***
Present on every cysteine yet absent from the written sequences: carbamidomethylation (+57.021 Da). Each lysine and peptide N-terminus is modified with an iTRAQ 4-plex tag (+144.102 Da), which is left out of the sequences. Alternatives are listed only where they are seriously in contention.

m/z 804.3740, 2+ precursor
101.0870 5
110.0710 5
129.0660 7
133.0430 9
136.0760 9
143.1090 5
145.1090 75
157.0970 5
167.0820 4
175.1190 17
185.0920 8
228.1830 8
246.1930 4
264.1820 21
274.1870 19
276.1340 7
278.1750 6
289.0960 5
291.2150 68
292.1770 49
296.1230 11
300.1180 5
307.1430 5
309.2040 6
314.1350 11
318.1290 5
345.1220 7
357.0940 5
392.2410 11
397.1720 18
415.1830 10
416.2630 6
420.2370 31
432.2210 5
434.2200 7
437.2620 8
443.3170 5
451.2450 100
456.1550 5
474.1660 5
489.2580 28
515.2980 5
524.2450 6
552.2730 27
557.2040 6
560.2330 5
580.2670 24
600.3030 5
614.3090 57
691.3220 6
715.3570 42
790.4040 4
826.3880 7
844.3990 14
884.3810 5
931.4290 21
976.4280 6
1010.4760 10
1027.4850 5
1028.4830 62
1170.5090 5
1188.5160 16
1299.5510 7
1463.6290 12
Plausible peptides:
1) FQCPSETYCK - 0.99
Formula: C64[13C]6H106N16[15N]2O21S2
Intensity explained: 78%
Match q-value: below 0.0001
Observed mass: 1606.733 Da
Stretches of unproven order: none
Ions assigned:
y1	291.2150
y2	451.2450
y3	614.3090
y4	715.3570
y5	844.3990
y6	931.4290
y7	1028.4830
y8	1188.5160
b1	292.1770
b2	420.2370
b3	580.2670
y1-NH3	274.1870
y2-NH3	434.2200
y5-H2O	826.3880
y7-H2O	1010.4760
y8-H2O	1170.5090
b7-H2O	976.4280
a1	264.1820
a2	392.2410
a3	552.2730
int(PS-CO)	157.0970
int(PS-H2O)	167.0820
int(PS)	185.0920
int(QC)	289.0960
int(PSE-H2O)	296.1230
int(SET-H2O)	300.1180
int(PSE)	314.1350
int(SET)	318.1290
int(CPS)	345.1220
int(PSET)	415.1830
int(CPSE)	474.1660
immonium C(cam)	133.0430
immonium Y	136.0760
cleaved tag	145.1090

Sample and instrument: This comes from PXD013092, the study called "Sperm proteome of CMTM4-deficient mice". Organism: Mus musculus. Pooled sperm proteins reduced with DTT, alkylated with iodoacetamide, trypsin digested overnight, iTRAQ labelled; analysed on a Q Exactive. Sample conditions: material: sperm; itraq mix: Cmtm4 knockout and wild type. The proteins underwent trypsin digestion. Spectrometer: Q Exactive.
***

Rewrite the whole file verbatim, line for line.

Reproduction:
Present on every cysteine yet absent from the written sequences: carbamidomethylation (+57.021 Da). Each lysine and peptide N-terminus is modified with an iTRAQ 4-plex tag (+144.102 Da), which is left out of the sequences. Alternatives are listed only where they are seriously in contention.

m/z 804.3740, 2+ precursor
101.0870 5
110.0710 5
129.0660 7
133.0430 9
136.0760 9
143.1090 5
145.1090 75
157.0970 5
167.0820 4
175.1190 17
185.0920 8
228.1830 8
246.1930 4
264.1820 21
274.1870 19
276.1340 7
278.1750 6
289.0960 5
291.2150 68
292.1770 49
296.1230 11
300.1180 5
307.1430 5
309.2040 6
314.1350 11
318.1290 5
345.1220 7
357.0940 5
392.2410 11
397.1720 18
415.1830 10
416.2630 6
420.2370 31
432.2210 5
434.2200 7
437.2620 8
443.3170 5
451.2450 100
456.1550 5
474.1660 5
489.2580 28
515.2980 5
524.2450 6
552.2730 27
557.2040 6
560.2330 5
580.2670 24
600.3030 5
614.3090 57
691.3220 6
715.3570 42
790.4040 4
826.3880 7
844.3990 14
884.3810 5
931.4290 21
976.4280 6
1010.4760 10
1027.4850 5
1028.4830 62
1170.5090 5
1188.5160 16
1299.5510 7
1463.6290 12
Plausible peptides:
1) FQCPSETYCK - 0.99
Formula: C64[13C]6H106N16[15N]2O21S2
Intensity explained: 78%
Match q-value: below 0.0001
Observed mass: 1606.733 Da
Stretches of unproven order: none
Ions assigned:
y1	291.2150
y2	451.2450
y3	614.3090
y4	715.3570
y5	844.3990
y6	931.4290
y7	1028.4830
y8	1188.5160
b1	292.1770
b2	420.2370
b3	580.2670
y1-NH3	274.1870
y2-NH3	434.2200
y5-H2O	826.3880
y7-H2O	1010.4760
y8-H2O	1170.5090
b7-H2O	976.4280
a1	264.1820
a2	392.2410
a3	552.2730
int(PS-CO)	157.0970
int(PS-H2O)	167.0820
int(PS)	185.0920
int(QC)	289.0960
int(PSE-H2O)	296.1230
int(SET-H2O)	300.1180
int(PSE)	314.1350
int(SET)	318.1290
int(CPS)	345.1220
int(PSET)	415.1830
int(CPSE)	474.1660
immonium C(cam)	133.0430
immonium Y	136.0760
cleaved tag	145.1090

Sample and instrument: This comes from PXD013092, the study called "Sperm proteome of CMTM4-deficient mice". Organism: Mus musculus. Pooled sperm proteins reduced with DTT, alkylated with iodoacetamide, trypsin digested overnight, iTRAQ labelled; analysed on a Q Exactive. Sample conditions: material: sperm; itraq mix: Cmtm4 knockout and wild type. The proteins underwent trypsin digestion. Spectrometer: Q Exactive.